1911 Encyclopædia Britannica/Henslow, John Stevens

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HENSLOW, JOHN STEVENS (1796–1861), English botanist and geologist, was born at Rochester on the 6th of February 1796. From his father, who was a solicitor in that city, he imbibed a love of natural history which largely influenced his career. He was educated at St John’s College, Cambridge, where he graduated as sixteenth wrangler in 1818, the year in which Sedgwick became Woodwardian professor of geology. He accompanied Sedgwick in 1819 during a tour in the Isle of Wight, and there he learned his first lessons in geology. He also studied chemistry under Professor James Cumming and mineralogy under E. D. Clarke. In the autumn of 1819 he made some valuable observations on the geology of the Isle of Man (Trans. Geol. Soc., 1821), and in 1821 he investigated the geology of parts of Anglesey, the results being printed in the first volume of the Transactions of the Cambridge Philosophical Society (1821), the foundation of which society was originated by Sedgwick and Henslow. Meanwhile, Henslow had studied mineralogy with considerable zeal, so that on the death of Clarke he was in 1822 appointed professor of mineralogy in the university at Cambridge. Two years later he took holy orders. Botany, however, had claimed much of his attention, and to this science he became more and more attached, so that he gladly resigned the chair of mineralogy in 1825, to succeed to that of botany. As a teacher both in the class-room and in the field he was eminently successful. To him Darwin largely owed his attachment to natural history, and also his introduction to Captain Fitzroy of H.M.S. “Beagle.” In 1832 Henslow was appointed vicar of Cholsey-cum-Moulsford in Berkshire, and in 1837 rector of Hitcham in Suffolk, and at this latter parish he lived and laboured, endeared to all who knew him, until the close of his life. His energies were devoted to the improvement of his parishioners, but his influence was felt far and wide. In 1843 he discovered nodules of coprolitic origin in the Red Crag at Felixstowe in Suffolk, and two years later he called attention to those also in the Cambridge Greensand and remarked that they might be of use in agriculture. Although Henslow derived no benefit, these discoveries led to the establishment of the phosphate industry in Suffolk and Cambridgeshire; and the works proved lucrative until the introduction of foreign phosphates. The museum at Ipswich, which was established in 1847, owed much to Henslow, who was elected president in 1850, and then superintended the arrangement of the collections. He died at Hitcham on the 16th of May 1861. His publications included A Catalogue of British Plants (1829; ed. 2, 1835); Principles of Descriptive and Physiological Botany (1835); Flora of Suffolk (with E. Skepper) (1860).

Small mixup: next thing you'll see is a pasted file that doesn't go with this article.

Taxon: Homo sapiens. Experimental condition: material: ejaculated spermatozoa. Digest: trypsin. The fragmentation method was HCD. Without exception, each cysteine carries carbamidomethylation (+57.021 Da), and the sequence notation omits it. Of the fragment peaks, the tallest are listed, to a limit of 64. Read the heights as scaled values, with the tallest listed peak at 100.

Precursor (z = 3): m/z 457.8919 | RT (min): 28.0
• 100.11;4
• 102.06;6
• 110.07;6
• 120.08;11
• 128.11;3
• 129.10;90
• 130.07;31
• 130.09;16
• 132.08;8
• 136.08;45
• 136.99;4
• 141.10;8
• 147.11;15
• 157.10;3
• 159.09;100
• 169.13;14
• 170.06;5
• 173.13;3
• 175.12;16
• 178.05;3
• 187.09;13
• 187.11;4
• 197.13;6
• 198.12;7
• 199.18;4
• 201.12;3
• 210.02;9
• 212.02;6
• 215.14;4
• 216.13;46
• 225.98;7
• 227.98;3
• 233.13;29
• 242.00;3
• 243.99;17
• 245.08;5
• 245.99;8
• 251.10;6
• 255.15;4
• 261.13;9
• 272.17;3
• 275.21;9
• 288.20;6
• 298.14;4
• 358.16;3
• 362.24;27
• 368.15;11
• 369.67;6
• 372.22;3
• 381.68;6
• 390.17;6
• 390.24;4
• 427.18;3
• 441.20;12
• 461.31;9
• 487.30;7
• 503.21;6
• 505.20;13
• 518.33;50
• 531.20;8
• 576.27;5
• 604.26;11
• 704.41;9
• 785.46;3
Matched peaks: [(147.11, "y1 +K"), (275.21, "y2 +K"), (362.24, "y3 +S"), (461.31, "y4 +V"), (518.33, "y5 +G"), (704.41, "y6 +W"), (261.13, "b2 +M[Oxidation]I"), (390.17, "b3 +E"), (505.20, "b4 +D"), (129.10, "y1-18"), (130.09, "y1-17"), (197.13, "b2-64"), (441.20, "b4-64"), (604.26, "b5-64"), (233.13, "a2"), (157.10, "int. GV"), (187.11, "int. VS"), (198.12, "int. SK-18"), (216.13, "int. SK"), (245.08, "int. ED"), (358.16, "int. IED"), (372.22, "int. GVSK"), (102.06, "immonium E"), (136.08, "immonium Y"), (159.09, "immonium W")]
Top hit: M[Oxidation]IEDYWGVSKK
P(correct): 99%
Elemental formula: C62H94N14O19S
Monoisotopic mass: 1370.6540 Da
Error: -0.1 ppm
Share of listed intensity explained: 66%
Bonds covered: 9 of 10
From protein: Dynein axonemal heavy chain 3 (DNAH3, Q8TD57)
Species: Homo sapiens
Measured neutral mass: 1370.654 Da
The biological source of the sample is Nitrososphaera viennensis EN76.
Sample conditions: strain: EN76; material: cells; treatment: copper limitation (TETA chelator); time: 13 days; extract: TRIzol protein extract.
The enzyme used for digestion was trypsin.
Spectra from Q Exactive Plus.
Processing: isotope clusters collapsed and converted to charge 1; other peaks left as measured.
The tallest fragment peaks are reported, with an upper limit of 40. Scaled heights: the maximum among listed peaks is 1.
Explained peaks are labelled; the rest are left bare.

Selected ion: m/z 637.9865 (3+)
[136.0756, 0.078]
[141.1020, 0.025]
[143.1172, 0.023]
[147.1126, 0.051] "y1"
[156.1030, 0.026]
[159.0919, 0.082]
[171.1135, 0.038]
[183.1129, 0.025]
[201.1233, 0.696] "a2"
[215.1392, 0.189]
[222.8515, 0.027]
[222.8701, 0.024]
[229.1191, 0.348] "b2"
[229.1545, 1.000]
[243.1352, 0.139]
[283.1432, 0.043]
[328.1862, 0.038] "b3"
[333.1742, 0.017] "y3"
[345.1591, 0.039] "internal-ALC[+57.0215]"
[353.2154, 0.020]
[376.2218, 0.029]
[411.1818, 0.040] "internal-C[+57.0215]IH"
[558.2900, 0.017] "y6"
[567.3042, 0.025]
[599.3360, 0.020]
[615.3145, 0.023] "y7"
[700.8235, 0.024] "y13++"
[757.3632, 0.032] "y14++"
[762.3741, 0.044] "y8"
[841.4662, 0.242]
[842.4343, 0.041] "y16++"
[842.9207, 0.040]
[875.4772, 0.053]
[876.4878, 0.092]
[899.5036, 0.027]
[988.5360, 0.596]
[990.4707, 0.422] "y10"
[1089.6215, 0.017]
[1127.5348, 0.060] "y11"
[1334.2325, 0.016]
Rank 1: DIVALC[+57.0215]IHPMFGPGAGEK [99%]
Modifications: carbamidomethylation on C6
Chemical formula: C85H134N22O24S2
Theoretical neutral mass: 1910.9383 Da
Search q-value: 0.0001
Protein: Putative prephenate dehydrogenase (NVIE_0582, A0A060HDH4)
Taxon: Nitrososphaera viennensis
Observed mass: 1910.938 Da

Memoir, by the Rev. Leonard Jenyns (1862).